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The WiSE Article Series on CWNP

May 8th, 2013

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CWNP (Certified Wireless Networking Professional) is widely recognized as the IT industry standard for vendor neutral enterprise Wi-Fi certification and training.  CWNP publishes videos, white papers, blogs, and other materials that assist the networker in learning Wi-Fi technologies and preparing for CWNP certification exams. The WiSE article series is one of these CWNP thought leadership content initiatives.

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About the WiSE Article Series:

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CWNP (Certified Wireless Networking Professional)Wireless is inherently complex; its study spans at least two engineering disciplines: Electrical Engineering and Computer Science. Add to this the nuances of various standards, vendor implementations, RF environments, and protocol interactions, and it is not uncommon to feel a little lost in understanding the various aspects of Wi-Fi network operation. In this series of short articles, we explain various Wi-Fi subtleties, to work toward a better understanding of Wi-Fi network deployments.

The WiSE article series editor is Tom Carpenter and the first 5 WiSE articles feature AirTight Networks wireless subject matter experts as CWNP guest bloggers.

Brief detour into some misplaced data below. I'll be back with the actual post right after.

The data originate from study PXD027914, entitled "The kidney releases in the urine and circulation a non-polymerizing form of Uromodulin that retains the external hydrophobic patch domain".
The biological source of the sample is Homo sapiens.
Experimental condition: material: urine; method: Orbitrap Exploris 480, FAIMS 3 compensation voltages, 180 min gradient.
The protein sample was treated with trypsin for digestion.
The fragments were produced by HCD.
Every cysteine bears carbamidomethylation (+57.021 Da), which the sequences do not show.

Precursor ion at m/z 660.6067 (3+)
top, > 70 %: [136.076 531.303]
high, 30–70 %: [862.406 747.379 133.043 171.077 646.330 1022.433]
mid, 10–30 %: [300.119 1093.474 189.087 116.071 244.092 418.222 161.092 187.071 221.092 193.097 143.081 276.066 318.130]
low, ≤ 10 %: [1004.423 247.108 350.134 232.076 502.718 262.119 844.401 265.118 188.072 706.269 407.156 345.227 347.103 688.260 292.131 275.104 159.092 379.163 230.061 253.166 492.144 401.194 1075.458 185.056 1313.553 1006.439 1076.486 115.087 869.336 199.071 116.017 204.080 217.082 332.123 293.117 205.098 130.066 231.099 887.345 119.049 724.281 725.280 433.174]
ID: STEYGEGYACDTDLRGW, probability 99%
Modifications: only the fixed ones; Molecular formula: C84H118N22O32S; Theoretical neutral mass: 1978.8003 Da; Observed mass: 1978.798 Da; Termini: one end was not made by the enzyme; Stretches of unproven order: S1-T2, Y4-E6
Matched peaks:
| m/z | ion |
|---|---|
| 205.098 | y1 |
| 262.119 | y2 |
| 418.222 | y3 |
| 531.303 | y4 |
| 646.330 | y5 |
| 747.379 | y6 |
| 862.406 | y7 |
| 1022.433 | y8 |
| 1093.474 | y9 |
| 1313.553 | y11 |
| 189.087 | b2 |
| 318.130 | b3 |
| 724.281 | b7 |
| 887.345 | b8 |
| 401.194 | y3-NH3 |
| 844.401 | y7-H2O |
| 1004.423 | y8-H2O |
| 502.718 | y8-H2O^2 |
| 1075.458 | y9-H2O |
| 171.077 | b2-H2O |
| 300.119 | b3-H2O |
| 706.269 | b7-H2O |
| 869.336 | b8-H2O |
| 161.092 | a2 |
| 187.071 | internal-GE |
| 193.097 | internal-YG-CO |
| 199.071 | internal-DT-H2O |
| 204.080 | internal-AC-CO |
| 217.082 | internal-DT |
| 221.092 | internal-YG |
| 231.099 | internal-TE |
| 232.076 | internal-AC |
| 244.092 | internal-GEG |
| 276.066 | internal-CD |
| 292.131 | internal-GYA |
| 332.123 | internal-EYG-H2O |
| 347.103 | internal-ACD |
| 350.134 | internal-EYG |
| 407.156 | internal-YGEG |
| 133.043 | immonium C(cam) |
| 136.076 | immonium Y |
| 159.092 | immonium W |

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1) Wi-Fi Throughput Algebra – Simplified

Author: Bhaskaran Raman, PhD.     Read WiSE article 1

In this first article in a multi-part WiSE Article Series, Bhaskaran Raman explains the formulas you can use to estimate throughput on WLANs. This article simplifies Wi-Fi throughput algebra, to give a rule of thumb for what throughput to expect when taking into account at least the first order factors which affect all environments and tests.   Read WiSE article 1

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2) Wi-Fi Subtleties Explained (Parameters that Matter)

Author: Bhaskaran Raman, Ph.D.     Read WiSE article 2

This second article talks about parameters that impact Wi-Fi throughput. You may be surprised to learn that it’s not all about the lower layers (Physical and Data Link), but the TCP communications have a significant impact as well.   Read WiSE article 2

 

3)  Wi-Fi Subtleties Explained (Channel Bonding)

Author: Bhaskaran Raman, Ph.D.     Read WiSE article 3

In this third installment of the WiSE article series from AirTight Networks, channel bonding is considered. Some surprising results will cause you to rethink your network design plans and possibly how you will implement newer 802.11 technologies.  Read WiSE article 3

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4)  Wi-Fi Subtleties Explained (Quality of Service [QoS] Controls)

Author: Hemant Chaskar, Ph.D.     Read WiSE article 4